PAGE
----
On Wed, Mar 18, 2020 at 10:45 PM Vincent Manis <xxxxxx@telus.net> wrote:

Who has signoff on changing text (as opposed to removing it)? The original SRFI author? This list? Or...?

Since you are preparing this book and you are in conformity with the SRFI license, you do.  Of course we have the right to complain (as does the original author) if you change the meaning.
I'm not sure I know the difference. If I were asked to articulate one, it would be something like “objects are things popularized by Alan Kay, while values have been around since the earliest programming languages.” I'm uncomfortable with the current situation, but in the absence of a consensus, I'll leave it alone.

"Object" is old in the Lisp world, although in Lisp 1.5 it apparently meant "symbol".   Googling for ["Lisp" "object" -CLOS] returns lots of uses of "object" meaning "value" for both CL and Elisp.

I think I'll put a sentence or two in the Introduction saying this, and pointing out that an implementation can be Red-compliant [sic] without implementing these features. Thus portable programs should eschew them.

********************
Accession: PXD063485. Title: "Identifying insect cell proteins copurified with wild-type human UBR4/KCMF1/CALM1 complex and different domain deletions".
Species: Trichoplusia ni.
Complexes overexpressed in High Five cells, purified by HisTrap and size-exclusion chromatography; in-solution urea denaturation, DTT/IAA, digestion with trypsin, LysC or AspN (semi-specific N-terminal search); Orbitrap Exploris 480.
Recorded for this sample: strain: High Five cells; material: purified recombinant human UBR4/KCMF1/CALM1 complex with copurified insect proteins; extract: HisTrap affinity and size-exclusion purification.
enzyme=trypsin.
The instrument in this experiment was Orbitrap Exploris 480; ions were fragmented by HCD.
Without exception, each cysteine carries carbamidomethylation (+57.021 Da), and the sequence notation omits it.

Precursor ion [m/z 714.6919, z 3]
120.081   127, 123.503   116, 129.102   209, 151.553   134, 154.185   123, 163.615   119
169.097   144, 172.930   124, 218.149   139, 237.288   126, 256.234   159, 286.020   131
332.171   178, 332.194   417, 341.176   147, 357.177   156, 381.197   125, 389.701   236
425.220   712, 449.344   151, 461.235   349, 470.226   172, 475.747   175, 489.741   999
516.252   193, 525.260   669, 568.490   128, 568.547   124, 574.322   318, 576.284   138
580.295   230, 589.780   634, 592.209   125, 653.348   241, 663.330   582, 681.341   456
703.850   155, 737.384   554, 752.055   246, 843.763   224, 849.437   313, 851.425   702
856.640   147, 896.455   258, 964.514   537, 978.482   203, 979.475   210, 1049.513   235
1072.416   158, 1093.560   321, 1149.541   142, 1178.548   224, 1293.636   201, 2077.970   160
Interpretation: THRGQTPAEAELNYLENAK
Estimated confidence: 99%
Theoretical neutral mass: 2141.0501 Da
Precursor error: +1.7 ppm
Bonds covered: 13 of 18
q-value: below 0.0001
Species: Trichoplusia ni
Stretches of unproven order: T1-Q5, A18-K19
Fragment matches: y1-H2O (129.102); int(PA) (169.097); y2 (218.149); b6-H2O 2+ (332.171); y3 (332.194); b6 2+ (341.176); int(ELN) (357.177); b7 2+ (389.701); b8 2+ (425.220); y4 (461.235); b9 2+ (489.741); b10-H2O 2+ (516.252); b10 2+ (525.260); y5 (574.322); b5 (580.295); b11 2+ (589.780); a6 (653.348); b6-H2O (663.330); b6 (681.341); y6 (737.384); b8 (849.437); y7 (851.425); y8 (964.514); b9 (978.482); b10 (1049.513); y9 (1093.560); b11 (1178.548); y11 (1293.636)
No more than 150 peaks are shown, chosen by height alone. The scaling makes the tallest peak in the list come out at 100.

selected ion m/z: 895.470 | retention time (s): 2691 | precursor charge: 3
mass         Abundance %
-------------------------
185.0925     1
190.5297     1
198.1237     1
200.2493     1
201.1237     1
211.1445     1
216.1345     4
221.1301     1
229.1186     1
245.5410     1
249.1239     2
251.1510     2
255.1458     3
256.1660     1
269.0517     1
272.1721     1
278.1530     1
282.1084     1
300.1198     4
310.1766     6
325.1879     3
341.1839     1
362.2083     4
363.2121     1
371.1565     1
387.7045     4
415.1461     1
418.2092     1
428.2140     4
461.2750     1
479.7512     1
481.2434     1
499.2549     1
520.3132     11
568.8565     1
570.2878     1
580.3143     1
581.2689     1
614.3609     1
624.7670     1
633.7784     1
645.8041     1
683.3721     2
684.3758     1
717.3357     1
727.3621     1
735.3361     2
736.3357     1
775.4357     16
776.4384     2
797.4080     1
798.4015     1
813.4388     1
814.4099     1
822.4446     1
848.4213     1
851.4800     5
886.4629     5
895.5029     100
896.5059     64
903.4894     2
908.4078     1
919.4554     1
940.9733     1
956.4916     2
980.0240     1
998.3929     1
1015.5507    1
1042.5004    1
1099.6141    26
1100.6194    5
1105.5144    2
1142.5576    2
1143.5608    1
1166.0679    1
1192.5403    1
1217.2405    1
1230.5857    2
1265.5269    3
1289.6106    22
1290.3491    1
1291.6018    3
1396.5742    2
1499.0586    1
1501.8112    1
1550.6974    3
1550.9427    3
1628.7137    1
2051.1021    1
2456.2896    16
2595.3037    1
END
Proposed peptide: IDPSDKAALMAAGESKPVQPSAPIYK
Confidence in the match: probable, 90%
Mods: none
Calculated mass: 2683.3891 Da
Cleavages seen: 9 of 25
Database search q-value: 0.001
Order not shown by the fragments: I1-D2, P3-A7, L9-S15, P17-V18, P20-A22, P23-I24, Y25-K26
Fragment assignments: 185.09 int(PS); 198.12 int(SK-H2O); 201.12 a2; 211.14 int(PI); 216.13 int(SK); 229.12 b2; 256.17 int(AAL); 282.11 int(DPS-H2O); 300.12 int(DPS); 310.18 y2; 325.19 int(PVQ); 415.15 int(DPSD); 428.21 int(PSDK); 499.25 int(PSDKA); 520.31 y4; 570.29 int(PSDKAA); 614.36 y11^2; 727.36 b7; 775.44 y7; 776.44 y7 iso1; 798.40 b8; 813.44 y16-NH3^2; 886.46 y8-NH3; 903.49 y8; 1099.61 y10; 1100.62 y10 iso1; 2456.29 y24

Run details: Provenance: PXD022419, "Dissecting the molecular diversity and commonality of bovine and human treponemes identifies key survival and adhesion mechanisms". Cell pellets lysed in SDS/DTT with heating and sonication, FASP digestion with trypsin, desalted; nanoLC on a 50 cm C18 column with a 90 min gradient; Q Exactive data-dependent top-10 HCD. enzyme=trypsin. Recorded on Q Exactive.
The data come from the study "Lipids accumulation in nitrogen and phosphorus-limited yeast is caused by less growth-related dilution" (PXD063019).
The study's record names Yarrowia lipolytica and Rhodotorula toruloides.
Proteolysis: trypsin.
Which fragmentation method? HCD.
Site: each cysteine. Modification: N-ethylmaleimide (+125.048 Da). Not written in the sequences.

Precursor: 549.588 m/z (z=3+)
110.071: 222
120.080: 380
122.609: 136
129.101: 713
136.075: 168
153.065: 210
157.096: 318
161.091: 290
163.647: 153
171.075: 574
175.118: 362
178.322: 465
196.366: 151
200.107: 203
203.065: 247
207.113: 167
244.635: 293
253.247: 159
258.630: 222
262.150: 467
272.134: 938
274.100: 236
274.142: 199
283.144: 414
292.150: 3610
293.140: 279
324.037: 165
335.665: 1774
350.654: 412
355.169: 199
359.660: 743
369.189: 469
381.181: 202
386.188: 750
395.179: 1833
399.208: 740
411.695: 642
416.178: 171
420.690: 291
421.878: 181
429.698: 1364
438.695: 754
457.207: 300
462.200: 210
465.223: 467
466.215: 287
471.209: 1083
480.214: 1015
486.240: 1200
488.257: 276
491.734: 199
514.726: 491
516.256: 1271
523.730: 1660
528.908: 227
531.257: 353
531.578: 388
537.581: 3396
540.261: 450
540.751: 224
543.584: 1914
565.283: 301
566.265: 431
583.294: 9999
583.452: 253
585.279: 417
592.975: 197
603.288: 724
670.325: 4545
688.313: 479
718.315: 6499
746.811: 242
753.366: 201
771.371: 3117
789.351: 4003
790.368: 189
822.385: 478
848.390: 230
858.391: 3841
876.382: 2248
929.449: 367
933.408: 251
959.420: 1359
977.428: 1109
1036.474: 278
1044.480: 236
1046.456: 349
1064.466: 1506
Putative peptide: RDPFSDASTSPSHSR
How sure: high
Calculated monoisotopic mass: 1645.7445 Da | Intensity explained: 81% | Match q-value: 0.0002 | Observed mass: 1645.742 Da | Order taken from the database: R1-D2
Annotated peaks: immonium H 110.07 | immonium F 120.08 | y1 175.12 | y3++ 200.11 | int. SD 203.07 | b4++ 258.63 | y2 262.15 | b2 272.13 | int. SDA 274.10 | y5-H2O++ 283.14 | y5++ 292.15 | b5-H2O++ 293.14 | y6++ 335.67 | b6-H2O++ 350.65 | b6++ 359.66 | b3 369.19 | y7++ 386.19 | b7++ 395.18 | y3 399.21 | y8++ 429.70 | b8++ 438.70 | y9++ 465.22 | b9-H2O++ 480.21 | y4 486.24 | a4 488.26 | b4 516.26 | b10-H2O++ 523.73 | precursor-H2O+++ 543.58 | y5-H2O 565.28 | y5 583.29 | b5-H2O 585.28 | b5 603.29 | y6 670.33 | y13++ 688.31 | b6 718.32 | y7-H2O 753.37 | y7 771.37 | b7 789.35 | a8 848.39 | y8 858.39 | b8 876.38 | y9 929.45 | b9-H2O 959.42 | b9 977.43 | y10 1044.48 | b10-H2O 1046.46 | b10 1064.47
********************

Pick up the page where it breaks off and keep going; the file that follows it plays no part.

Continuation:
You can and should say that about optional features.  But implementers must implement deprecated features, and users can certainly use them as long as they realize the features are not future-proof (nor is anything, really).

And now I'm now going to start on the Tangerine Edition.

Our hero!

John Cowan          http://vrici.lojban.org/~cowan        xxxxxx@ccil.org
Historians aren't constantly confronted with people who carry on
self-confidently about the rule against adultery in the sixth amendment to
the Declamation of Independence, as written by Benjamin Hamilton. Computer
scientists aren't always having to correct people who make bold assertions
about the value of Objectivist Programming, as examplified in the HCNL
entities stored in Relaxational Databases.  --Mark Liberman